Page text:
Yet again researchers bump into an ethical borderline: On the breeding a human-animal chimera for the purpose of creating substitute organs
The spectacular accounts from science and research do not break off. From increasingly powerful artificial intelligences, genetically modified CRISPR babies, new quantum technologies, prolonging life by modifying our genes, super-medicines, meat from 3D printers to miraculous nanomaterials – the reports about the rapid technological and scientific progress do not find an end. Philosophers, politicians and sociologists have long since been called to evaluate research results and new technological breakthroughs and to discuss their ethical, political and social consequences. This year alone, an EU expert group arguedover the consequences of artificial intelligence and the German Ethics Council discussed genetic manipulation of the human embryo. Both published corresponding recommendations.
Now a new discussion has flared up. It trigger is a new law in Japan, which allows researchers to create hybrid beings made up of human and animal cells, and – and this is the new thing – to bring them into the world. What sounds like a horror story from ancient Greek mythology is intended to produce replacement organs for sick people. That surely sounds great and yields significant benefit to the many people who have to wait (too) long for a donor organ. At the same time such a development is very controversial and even (still!) forbidden in most counties, e.g. in Germany by the Embryo Protection Act.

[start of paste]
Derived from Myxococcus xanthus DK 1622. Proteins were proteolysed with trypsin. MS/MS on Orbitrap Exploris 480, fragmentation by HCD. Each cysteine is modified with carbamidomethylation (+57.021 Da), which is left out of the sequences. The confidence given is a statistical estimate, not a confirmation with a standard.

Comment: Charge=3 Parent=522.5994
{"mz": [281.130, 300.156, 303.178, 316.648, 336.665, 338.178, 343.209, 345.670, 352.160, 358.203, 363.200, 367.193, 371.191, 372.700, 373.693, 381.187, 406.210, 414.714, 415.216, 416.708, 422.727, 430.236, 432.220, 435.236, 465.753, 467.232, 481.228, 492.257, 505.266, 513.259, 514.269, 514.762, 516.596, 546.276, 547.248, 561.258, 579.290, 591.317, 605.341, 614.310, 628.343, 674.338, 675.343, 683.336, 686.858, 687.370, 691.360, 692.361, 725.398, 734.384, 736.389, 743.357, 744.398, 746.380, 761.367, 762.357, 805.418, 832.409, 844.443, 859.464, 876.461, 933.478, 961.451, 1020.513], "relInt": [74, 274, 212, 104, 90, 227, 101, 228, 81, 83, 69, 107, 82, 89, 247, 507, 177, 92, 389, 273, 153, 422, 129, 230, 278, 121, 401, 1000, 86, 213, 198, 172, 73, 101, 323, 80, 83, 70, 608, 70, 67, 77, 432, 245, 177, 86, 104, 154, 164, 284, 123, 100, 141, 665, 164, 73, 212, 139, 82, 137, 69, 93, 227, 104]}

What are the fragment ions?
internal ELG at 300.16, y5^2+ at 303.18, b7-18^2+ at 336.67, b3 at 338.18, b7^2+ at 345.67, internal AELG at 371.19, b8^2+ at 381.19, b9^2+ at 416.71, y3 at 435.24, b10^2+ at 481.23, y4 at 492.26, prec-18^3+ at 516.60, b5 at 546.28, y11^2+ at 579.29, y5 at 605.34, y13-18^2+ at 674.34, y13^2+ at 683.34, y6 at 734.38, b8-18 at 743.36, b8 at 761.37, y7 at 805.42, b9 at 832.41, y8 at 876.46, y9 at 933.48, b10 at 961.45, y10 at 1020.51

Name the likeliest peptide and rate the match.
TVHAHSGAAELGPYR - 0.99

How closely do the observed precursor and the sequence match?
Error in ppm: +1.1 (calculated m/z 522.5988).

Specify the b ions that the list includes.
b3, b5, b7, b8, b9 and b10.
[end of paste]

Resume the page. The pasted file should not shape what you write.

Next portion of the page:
Already in 1984 researchers succeeded in creating a chimera from goat and sheep. The embryos of two species were blended and the result was a mixed creature. In such a chimera the genetic material from the two sources does not mix. Rather, the cells of both species grow genetically separated from each other. Thus, for example, the pancreas can come from one species, while the liver from another. The resulting creature 35 years ago was a mixture of both animals, which was even reflected in the animal’s behavior. In some respects it was goat-like in other aspects it acted like a sheep.
But now the next step follows: The Japanese scientist Hiromitsu Nakauchi, a researcher from at Stanford University as well as Tokyo University, who has already grown the pancreas glands and kidneys of a mouse in rat embryos, wants to carry out respective experiments with human cells as well. Although animal embryos with human cells have in fact already been produced before, they have never been born into the world. Nakauchi now wants to take this final step. For this purpose, already in March 2019 the Japanese government modified the previous regulation, which prohibited chimeras from growing longer than the 14th day of embryonic development. Although Nakauchi’s experiments will probably not be officially approved until August 2019, a committee of experts has also already spoken in favor of this.